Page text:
Photo of produce from the farm stand. Greens, celery, radishes, snow peas, local honey and local free range eggs

Bec and Dave have restored the old Thompson vegetable garden and are growing loads of fantastic food.
Everything we have bought has been fresh and delicious. There is also a range of fantastic preserves and local honey available. Bec has plans to source more local stuff and expand the farm stand once she has things sorted a bit more and is able to find the time.

Photo of the polytunnel and garden where the fresh food is grown

I've always been willing to drive a fair way for fantastic food but it's a real pleasure to be able to buy beautiful produce from just down the road, literally.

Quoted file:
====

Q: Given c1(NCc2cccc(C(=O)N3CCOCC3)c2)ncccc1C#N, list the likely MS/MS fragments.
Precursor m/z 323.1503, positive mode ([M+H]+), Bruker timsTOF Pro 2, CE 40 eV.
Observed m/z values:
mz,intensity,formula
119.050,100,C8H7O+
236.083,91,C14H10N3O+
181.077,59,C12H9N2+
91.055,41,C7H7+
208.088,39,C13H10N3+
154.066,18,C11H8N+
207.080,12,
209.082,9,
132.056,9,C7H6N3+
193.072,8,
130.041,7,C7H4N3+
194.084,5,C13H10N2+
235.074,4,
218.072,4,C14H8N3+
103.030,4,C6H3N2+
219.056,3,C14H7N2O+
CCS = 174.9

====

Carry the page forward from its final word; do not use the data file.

Photo of chard, snow peas, nasturtium flowers and two types of beans

If you're in Hill End on a Saturday then you should definitely check out the farm stand, it's open at 10am and is on Beyers Avenue, just after the road splits. Stay on the road towards Mudgee and the farm stand is on your right.

Photo of Farm Stand produce. Basket filled with persimmon and marigolds, bucket of greens, cut pumpkin and chard.

Photo of local honey in jars, radishes, chard and greens at the Farm Stand

basket full of persimmons and marigolds

photo of a white alpaca and sheep in the paddock that the farm stand is in

Photo of the Farm Stand while empty

Sunday, May 19, 2013

Looking Up

Lots to do and very little health to get it done.
For now, here are some photos of the gorgeous skies

I love twisted branches against the sky. 

We've had such bright and dry weather lately. Makes for pretty pictures but our tanks are getting low